Cuchulain and the Sidhe: Vision and Tragic Encounter

  • Maeve Good
Part of the Macmillan Studies in Anglo-Irish Literature book series (MSAIL)


Yeats’s life closes with The Death of Cuchulain. He is the subject of one of the final meditations on death, ‘Cuchulain Comforted’. He has the last word: ‘No body like / His body has modern woman borne’ (CPI, p. 705). He is finally synonymous with the Irish nation as its alter ego or ideal self. Cuchulain is an obssession with Yeats from the close of the nineteenth century and he survives to the end as the heroic archetype. Yeats’s celebration of the heroic includes Swift, Tone, Parnell and, to an extent, Pearse; but it is Swift and Cuchulain who are most clearly and passionately delineated, Swift (discussed in Chapter 4) representative of passionate intellectual integrity, Cuchulain of heroic strength.


Modern Woman Irish Nation Final Meditation Exploration Ofthe Hostile World 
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  1. 1.
    Yeats, Preface to Augusta Gregory, Cuchulain of Muirthemne. The Story of the Men of the Red Branch of Ulster (Gerrard’s Gross, Bucks: Colin Smythe, 1970) p. 15.Google Scholar
  2. 2.
    Yeats, in Davis, Mangan, Ferguson: Tradition and the Irish Writer, Tower series of Anglo-Irish Studies II (Dublin: Dolmen Press, 1970) p. 47.Google Scholar
  3. 13.
    Yeats, The Celtic Twilight (Gerrard’s Cross, Bucks: Colin Smythe, 1981).Google Scholar
  4. 26.
    Yeats’s development as a playwright and his experiments with new theatre techniques arc well chronicled in James Flannery’s W. B. Yeats and the Idea of a Theatre: The Early Abbey Theatre in Theory and Practice (New Haven, Conn., and London: Yale University Press, 1976). Flannery is one of the few critics to examine Yeats’s plays as theatre and to see Yeats’s innovations in the context of contemporary theatre development. Of particular interest in Flannery’s discussion is Yeats’s relationship with Gordon Craig (pp. 245–54, 262–72).Google Scholar
  5. 27.
    Reg Skene in The Cuchulain Plays of W. B. Yeats: A Study (London: Macmillan, 1974) defines the battle between Aoifc and Cuchulain as between sun and moon, ‘a wheel of love and hate’ (p. 39). Skene detects many correspondences between the Cuchulain cycle and Yeats’s phases of the moon as well as correspondences with ancient Celtic festivals. Thus On Bailees Strand falls at phase twelve of Yeats’s system (p. 52). In this system the final play, The Death of Cuchulain, falls in phase twenty-two, which is the summer solstice, ‘after which the sun begins to lose its battle with the forces of darkness’ and when ‘the solar year has run its course’ (p. 59). Skene’s identification of the Cuchulain cycle with ancient ritual is interesting but outside the scope of my study.CrossRefGoogle Scholar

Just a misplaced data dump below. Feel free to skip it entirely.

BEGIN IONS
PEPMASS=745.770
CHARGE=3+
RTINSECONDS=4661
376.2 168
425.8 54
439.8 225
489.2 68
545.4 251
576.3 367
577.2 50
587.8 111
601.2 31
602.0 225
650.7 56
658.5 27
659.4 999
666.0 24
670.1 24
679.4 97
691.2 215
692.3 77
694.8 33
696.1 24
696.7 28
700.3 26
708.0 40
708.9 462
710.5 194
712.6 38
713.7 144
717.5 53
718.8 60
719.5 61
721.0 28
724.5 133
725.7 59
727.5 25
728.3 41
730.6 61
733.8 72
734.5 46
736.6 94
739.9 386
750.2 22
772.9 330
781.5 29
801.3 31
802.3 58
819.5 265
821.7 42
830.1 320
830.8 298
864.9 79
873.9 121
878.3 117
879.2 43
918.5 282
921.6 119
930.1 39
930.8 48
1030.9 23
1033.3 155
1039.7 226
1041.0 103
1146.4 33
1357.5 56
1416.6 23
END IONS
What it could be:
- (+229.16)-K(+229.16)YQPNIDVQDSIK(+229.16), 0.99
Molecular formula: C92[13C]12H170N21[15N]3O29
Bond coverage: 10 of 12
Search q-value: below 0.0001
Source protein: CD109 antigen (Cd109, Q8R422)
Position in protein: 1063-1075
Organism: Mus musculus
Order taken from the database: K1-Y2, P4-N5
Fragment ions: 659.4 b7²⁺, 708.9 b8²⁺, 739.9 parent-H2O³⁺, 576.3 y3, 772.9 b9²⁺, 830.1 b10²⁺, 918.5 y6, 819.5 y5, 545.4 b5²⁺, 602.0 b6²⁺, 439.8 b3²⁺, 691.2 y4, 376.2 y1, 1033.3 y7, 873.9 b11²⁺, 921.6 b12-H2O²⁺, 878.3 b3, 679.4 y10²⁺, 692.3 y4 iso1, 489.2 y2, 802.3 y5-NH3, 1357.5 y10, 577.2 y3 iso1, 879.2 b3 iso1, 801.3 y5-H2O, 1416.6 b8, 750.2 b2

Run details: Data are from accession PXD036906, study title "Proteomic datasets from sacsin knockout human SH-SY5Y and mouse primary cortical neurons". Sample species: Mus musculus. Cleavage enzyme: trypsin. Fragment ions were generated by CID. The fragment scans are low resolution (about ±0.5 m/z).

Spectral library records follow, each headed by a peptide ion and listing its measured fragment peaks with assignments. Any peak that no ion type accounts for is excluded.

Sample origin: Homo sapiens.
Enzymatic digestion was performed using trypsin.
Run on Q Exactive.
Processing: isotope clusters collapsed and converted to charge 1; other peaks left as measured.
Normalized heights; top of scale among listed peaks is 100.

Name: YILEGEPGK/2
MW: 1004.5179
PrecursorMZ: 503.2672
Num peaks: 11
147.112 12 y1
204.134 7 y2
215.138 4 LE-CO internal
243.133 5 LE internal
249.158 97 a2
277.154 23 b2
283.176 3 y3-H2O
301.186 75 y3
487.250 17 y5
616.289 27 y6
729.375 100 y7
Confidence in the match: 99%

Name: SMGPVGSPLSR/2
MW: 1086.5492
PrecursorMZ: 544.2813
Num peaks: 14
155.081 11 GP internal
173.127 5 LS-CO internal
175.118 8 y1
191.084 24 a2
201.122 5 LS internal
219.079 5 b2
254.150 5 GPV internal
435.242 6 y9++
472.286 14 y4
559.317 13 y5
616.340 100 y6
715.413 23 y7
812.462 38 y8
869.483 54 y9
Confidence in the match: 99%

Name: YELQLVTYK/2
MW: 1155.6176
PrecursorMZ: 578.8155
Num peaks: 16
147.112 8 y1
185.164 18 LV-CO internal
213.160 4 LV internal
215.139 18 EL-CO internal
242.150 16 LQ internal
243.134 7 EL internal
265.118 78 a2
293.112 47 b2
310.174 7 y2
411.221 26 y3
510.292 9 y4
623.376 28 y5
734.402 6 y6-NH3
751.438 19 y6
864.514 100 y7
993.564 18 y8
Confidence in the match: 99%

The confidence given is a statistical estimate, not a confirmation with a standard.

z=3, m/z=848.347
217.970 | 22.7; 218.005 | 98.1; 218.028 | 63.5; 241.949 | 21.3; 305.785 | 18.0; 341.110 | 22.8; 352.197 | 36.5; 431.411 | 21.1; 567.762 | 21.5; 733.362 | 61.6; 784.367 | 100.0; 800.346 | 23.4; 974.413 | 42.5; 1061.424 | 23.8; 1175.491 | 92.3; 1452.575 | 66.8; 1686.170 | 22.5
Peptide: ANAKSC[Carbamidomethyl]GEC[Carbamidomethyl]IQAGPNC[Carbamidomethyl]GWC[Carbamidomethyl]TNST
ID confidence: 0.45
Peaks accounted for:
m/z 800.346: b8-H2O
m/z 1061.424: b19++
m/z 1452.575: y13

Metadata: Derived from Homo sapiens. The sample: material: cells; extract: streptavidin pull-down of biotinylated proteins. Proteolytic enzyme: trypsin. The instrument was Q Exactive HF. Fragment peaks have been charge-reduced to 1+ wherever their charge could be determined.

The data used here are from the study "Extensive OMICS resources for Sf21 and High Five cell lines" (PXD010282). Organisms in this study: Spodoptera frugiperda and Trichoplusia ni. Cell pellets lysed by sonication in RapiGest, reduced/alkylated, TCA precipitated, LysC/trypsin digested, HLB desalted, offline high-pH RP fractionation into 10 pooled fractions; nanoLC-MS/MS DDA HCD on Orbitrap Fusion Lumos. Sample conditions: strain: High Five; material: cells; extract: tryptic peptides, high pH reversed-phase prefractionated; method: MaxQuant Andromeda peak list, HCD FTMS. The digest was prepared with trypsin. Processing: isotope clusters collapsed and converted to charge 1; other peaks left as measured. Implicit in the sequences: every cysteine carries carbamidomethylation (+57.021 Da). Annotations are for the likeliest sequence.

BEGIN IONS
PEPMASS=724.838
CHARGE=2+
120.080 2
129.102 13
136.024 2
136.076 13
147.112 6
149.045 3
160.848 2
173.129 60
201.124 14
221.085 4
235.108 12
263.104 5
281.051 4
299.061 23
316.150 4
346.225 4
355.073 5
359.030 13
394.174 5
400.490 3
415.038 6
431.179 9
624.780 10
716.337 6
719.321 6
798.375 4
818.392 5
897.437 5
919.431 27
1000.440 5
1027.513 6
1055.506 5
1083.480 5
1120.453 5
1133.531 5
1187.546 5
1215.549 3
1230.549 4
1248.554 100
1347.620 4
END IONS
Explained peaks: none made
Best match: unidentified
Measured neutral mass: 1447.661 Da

6. 28.
    L. E. Nathan, The Tragic Drama of W. B. Yeats (New York and London: Columbia University Press, 1965) p. 7.Google Scholar
  7. 29.
    Dennis Donoghue, Yeats, Fontana Modern Masters (London, Fontana, 1976) p. 100.Google Scholar
  8. 30.
    J. M. Synge, Collected Works, IV (Plays, II), ed. Ann Saddlemyer (London: Oxford University Press, 1968) p. 267.Google Scholar
  9. 31.
    See also Richard Fallis,‘“I Seek an Image”: The Method of Yeats’s Criticism’, Modern Language Quarterly, XXXVII, no. 1 (Mar 1976) 72. Fallis comments on Yeats’s criticism as ‘an attempt to make the reader see what exists in the critic’s own inner eyes’. Thus Blake is visualised as ‘a man chained in his mythology’, Shelley seen ‘in a Neoplatonic landscape of caverns, streams and stars’, while ‘J. M. Synge is a rocky apocalyptic landscape’.Google Scholar
  10. 36.
    Anthony Bradley, in William Butler Yeats, World Dramatist series (New York: Ungar, 1979), quotes from a director of the play ‘who found it “well-nigh unstageable in any acceptable dramatic idiom” and tended to clash with the mood and content of other Cuchulain plays’ (p. 201).Google Scholar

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© Maeve Good 1987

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  • Maeve Good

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